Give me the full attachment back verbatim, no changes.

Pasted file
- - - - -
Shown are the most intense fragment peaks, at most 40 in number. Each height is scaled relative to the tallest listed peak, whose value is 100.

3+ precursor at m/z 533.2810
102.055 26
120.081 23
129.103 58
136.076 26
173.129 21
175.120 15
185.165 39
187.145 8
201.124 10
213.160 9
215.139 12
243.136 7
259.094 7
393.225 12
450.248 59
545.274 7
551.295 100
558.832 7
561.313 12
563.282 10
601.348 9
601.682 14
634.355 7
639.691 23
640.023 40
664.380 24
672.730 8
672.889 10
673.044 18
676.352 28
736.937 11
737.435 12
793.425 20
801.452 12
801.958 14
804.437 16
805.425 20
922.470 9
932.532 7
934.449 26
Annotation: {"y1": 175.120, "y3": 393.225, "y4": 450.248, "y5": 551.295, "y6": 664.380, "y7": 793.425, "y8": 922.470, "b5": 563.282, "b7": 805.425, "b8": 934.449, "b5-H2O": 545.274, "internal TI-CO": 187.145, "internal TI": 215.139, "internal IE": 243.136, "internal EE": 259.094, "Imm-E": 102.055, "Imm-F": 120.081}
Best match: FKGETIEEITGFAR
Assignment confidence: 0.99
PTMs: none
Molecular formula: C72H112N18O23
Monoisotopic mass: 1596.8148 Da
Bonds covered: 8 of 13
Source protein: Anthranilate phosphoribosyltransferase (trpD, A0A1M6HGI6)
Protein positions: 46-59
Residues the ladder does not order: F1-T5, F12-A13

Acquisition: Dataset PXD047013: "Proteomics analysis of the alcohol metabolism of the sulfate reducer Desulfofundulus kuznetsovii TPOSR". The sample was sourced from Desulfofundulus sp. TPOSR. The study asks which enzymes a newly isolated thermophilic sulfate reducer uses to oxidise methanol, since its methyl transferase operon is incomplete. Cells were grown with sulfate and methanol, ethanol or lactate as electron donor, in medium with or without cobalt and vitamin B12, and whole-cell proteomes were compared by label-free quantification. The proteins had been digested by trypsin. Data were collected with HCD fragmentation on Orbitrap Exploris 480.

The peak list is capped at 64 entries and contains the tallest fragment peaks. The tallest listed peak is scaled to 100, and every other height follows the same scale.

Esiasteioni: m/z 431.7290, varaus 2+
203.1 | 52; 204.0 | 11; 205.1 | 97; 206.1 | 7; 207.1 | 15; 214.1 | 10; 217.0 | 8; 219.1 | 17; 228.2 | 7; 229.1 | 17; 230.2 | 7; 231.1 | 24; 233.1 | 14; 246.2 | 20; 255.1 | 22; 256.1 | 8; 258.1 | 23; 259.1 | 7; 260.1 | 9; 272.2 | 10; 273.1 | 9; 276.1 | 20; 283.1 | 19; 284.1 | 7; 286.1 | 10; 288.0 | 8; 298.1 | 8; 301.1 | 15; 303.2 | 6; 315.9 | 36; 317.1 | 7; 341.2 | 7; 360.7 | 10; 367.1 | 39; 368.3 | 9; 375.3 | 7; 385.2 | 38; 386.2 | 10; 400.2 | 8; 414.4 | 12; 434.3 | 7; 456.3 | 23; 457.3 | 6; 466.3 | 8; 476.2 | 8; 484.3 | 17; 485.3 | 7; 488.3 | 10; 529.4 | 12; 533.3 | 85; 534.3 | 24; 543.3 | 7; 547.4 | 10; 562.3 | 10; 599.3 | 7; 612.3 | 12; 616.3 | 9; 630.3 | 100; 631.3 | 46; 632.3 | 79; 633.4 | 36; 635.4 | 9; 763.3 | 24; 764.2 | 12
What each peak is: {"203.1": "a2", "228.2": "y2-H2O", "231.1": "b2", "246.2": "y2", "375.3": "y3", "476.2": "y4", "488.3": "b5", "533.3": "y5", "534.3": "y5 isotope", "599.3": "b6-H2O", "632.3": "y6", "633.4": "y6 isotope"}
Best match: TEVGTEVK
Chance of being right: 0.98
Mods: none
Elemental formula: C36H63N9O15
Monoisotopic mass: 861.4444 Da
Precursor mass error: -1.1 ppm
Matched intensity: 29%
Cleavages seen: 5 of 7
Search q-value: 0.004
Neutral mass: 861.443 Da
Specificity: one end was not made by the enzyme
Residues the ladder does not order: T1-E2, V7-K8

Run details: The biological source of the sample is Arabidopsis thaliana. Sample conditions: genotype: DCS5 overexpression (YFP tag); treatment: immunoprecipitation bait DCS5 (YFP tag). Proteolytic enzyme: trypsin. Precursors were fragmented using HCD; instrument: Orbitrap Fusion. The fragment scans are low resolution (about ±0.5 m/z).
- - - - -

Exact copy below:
Shown are the most intense fragment peaks, at most 40 in number. Each height is scaled relative to the tallest listed peak, whose value is 100.

3+ precursor at m/z 533.2810
102.055 26
120.081 23
129.103 58
136.076 26
173.129 21
175.120 15
185.165 39
187.145 8
201.124 10
213.160 9
215.139 12
243.136 7
259.094 7
393.225 12
450.248 59
545.274 7
551.295 100
558.832 7
561.313 12
563.282 10
601.348 9
601.682 14
634.355 7
639.691 23
640.023 40
664.380 24
672.730 8
672.889 10
673.044 18
676.352 28
736.937 11
737.435 12
793.425 20
801.452 12
801.958 14
804.437 16
805.425 20
922.470 9
932.532 7
934.449 26
Annotation: {"y1": 175.120, "y3": 393.225, "y4": 450.248, "y5": 551.295, "y6": 664.380, "y7": 793.425, "y8": 922.470, "b5": 563.282, "b7": 805.425, "b8": 934.449, "b5-H2O": 545.274, "internal TI-CO": 187.145, "internal TI": 215.139, "internal IE": 243.136, "internal EE": 259.094, "Imm-E": 102.055, "Imm-F": 120.081}
Best match: FKGETIEEITGFAR
Assignment confidence: 0.99
PTMs: none
Molecular formula: C72H112N18O23
Monoisotopic mass: 1596.8148 Da
Bonds covered: 8 of 13
Source protein: Anthranilate phosphoribosyltransferase (trpD, A0A1M6HGI6)
Protein positions: 46-59
Residues the ladder does not order: F1-T5, F12-A13

Acquisition: Dataset PXD047013: "Proteomics analysis of the alcohol metabolism of the sulfate reducer Desulfofundulus kuznetsovii TPOSR". The sample was sourced from Desulfofundulus sp. TPOSR. The study asks which enzymes a newly isolated thermophilic sulfate reducer uses to oxidise methanol, since its methyl transferase operon is incomplete. Cells were grown with sulfate and methanol, ethanol or lactate as electron donor, in medium with or without cobalt and vitamin B12, and whole-cell proteomes were compared by label-free quantification. The proteins had been digested by trypsin. Data were collected with HCD fragmentation on Orbitrap Exploris 480.

The peak list is capped at 64 entries and contains the tallest fragment peaks. The tallest listed peak is scaled to 100, and every other height follows the same scale.

Esiasteioni: m/z 431.7290, varaus 2+
203.1 | 52; 204.0 | 11; 205.1 | 97; 206.1 | 7; 207.1 | 15; 214.1 | 10; 217.0 | 8; 219.1 | 17; 228.2 | 7; 229.1 | 17; 230.2 | 7; 231.1 | 24; 233.1 | 14; 246.2 | 20; 255.1 | 22; 256.1 | 8; 258.1 | 23; 259.1 | 7; 260.1 | 9; 272.2 | 10; 273.1 | 9; 276.1 | 20; 283.1 | 19; 284.1 | 7; 286.1 | 10; 288.0 | 8; 298.1 | 8; 301.1 | 15; 303.2 | 6; 315.9 | 36; 317.1 | 7; 341.2 | 7; 360.7 | 10; 367.1 | 39; 368.3 | 9; 375.3 | 7; 385.2 | 38; 386.2 | 10; 400.2 | 8; 414.4 | 12; 434.3 | 7; 456.3 | 23; 457.3 | 6; 466.3 | 8; 476.2 | 8; 484.3 | 17; 485.3 | 7; 488.3 | 10; 529.4 | 12; 533.3 | 85; 534.3 | 24; 543.3 | 7; 547.4 | 10; 562.3 | 10; 599.3 | 7; 612.3 | 12; 616.3 | 9; 630.3 | 100; 631.3 | 46; 632.3 | 79; 633.4 | 36; 635.4 | 9; 763.3 | 24; 764.2 | 12
What each peak is: {"203.1": "a2", "228.2": "y2-H2O", "231.1": "b2", "246.2": "y2", "375.3": "y3", "476.2": "y4", "488.3": "b5", "533.3": "y5", "534.3": "y5 isotope", "599.3": "b6-H2O", "632.3": "y6", "633.4": "y6 isotope"}
Best match: TEVGTEVK
Chance of being right: 0.98
Mods: none
Elemental formula: C36H63N9O15
Monoisotopic mass: 861.4444 Da
Precursor mass error: -1.1 ppm
Matched intensity: 29%
Cleavages seen: 5 of 7
Search q-value: 0.004
Neutral mass: 861.443 Da
Specificity: one end was not made by the enzyme
Residues the ladder does not order: T1-E2, V7-K8

Run details: The biological source of the sample is Arabidopsis thaliana. Sample conditions: genotype: DCS5 overexpression (YFP tag); treatment: immunoprecipitation bait DCS5 (YFP tag). Proteolytic enzyme: trypsin. Precursors were fragmented using HCD; instrument: Orbitrap Fusion. The fragment scans are low resolution (about ±0.5 m/z).